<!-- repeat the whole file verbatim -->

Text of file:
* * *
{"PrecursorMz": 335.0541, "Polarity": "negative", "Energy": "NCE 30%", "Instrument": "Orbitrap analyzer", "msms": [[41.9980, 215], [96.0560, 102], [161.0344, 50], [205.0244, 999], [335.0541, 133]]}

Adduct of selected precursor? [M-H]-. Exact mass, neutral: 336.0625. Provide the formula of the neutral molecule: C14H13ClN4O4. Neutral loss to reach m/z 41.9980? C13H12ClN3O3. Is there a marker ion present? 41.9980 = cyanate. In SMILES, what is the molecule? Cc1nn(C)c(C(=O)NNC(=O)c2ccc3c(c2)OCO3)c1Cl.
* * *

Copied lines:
{"PrecursorMz": 335.0541, "Polarity": "negative", "Energy": "NCE 30%", "Instrument": "Orbitrap analyzer", "msms": [[41.9980, 215], [96.0560, 102], [161.0344, 50], [205.0244, 999], [335.0541, 133]]}

Adduct of selected precursor? [M-H]-. Exact mass, neutral: 336.0625. Provide the formula of the neutral molecule: C14H13ClN4O4. Neutral loss to reach m/z 41.9980? C13H12ClN3O3. Is there a marker ion present? 41.9980 = cyanate. In SMILES, what is the molecule? Cc1nn(C)c(C(=O)NNC(=O)c2ccc3c(c2)OCO3)c1Cl.